Advocates worry pandemic's 'perfect storm' puts more kids at risk for abuse
Manitoba Advocate For Children And Youth Daphne Penrose addresses a news conference in Winnipeg, Friday, Oct.19, 2018. Manitoba Child Advocate Daphne Penrose says the additional stress on families during the pandemic coupled with fewer eyes on kids and less access to services that can help them cope is a "perfect storm" making her afraid many kids are suffering. THE CANADIAN PRESS/Steve Lambert
Mia Rabson, The Canadian Press
Published Wednesday, April 22, 2020 5:27AM EDT
OTTAWA -- Reports to authorities about suspected child abuse or neglect are down as much as 40 per cent in some regions but child advocates say it's not because fewer kids are at risk.
Daphne Penrose, Manitoba's advocate for children and youth, said the anxiety, financial toll and physical stresses imposed by the pandemic's stay-at-home orders, means families need more help than ever from a system that is less able to provide it.
"It does appear to be almost the perfect storm," said Penrose, who is the watchdog and advocate for child and family services in Manitoba.
Sara Austin, the founder and CEO of Children First Canada, said they have seen reports of child abuse to authorities across Canada fall between 30 and 40 per cent since the crisis began in mid-March. She said there was a small spike in reports in the first few days but since then, the numbers have gone down everywhere.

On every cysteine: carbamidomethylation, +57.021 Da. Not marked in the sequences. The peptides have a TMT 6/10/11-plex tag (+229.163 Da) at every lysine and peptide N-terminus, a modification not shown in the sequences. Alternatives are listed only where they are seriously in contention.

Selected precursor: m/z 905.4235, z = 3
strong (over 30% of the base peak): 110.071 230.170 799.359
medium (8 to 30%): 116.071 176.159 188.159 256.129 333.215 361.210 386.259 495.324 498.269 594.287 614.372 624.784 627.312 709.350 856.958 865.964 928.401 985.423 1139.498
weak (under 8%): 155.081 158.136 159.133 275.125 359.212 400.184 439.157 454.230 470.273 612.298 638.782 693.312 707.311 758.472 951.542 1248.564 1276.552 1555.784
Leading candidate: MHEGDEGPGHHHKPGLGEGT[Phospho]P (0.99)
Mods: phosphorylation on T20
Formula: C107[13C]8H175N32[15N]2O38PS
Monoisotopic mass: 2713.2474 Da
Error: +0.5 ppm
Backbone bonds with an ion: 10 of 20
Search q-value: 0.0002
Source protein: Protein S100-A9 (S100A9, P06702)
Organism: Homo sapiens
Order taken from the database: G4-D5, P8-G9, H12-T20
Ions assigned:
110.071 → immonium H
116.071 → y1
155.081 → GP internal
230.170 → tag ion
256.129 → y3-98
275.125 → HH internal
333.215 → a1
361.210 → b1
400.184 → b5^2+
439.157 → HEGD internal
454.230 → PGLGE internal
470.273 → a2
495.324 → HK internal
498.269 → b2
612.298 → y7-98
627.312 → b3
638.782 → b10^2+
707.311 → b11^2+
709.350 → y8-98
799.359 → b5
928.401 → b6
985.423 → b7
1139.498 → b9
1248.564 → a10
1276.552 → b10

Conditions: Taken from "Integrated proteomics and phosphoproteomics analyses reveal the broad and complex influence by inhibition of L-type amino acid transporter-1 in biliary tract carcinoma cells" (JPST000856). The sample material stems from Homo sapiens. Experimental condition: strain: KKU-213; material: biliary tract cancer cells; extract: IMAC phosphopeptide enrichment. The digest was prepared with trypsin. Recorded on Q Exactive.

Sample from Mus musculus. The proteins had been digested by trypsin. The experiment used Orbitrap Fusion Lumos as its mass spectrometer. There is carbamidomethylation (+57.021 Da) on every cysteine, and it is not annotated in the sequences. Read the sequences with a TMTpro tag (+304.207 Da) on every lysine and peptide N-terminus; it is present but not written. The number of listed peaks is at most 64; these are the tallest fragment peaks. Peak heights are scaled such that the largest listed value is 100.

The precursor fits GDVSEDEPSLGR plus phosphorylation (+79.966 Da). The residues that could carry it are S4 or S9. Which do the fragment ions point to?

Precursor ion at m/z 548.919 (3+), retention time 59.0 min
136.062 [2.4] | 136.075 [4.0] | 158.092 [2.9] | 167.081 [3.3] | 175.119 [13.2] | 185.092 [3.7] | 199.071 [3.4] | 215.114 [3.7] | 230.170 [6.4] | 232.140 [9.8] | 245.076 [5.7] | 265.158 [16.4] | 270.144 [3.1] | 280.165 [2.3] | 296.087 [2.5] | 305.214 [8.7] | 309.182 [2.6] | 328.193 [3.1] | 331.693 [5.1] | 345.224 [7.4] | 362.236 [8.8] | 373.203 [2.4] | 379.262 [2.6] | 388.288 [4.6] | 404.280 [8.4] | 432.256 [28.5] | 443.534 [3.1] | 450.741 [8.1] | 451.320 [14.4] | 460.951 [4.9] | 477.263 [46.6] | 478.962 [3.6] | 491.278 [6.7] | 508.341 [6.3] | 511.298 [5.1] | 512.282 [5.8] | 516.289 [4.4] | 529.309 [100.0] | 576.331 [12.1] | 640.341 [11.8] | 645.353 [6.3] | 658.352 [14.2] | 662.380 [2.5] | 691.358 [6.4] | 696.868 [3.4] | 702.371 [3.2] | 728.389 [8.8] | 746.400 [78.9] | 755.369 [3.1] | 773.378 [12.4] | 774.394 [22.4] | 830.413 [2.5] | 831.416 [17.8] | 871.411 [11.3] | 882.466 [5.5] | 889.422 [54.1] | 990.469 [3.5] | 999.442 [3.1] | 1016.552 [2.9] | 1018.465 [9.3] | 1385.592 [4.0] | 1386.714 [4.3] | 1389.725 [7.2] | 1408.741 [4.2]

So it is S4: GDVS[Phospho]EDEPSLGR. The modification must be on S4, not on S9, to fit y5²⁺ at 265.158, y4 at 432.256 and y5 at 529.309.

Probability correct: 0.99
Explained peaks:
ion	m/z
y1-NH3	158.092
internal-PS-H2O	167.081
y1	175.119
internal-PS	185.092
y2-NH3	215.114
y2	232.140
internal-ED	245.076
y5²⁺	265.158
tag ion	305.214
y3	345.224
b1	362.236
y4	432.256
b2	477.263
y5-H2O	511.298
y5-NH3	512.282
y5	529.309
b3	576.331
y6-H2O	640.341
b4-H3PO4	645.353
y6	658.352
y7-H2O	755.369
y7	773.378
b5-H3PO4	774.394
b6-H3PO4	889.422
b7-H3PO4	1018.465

"It's very worrisome," said Austin.
"We don't have any reason to believe child abuse is going down. It's that those who are trusted adults in the lives of children no longer see them."
Austin said when schools are open, teachers usually account for nearly one-third of all reports of suspected abuse to authorities. It's not just teachers who are absent from kids' lives these days. Doctors are seeing fewer patients, often only for emergencies. Daycare workers, after-school activity co-ordinators, religious leaders, even grandparents, friends and neighbours -- all part of the "safety net" for kids -- are being forced to limit contact.
Penrose said the services that families under stress often turn to, such as child welfare agencies, mental health supports, and respite workers, also are less able to help, with their own staff restricted by physical distancing rules.
"When families can't access the services they need, they get into crisis," she said.
Evidence of the stress on kids is seen by the higher demand for services from Kids Help Phone, the charity that offers phone and text support to kids who need support. In March, the organization reported a 350 per cent increase in texts for help from youth.
The federal government injected another $7.5 million to Kids Help Phone to try and aid its efforts to respond. Austin said Ottawa needs to do more to co-ordinate a national approach to child safety efforts.
Austin said her organization is also encouraging provincial education ministers to ensure teachers are doing what they can to maintain contact with kids, particularly the ones they may have been concerned about before this started.
The risk to kids is exacerbated by a jump in online activities for kids, many of whom are now on the internet for school. The Internet Child Exploitation unit of the Alberta Law Enforcement Response Team reported this week that investigative referrals for online child exploitation were more than double the normal number in March. The unit receives most of its referrals from the RCMP, which works with internet service providers and social media sites to track suspected exploitation online.
On Monday, the team said it had received 243 reports of online child exploitation in Alberta. The monthly average over the last two years is about 110 reports.
Austin said anybody who has any concern about a child's well-being should not be afraid to report it.
This report by The Canadian Press was first published April 22, 2020.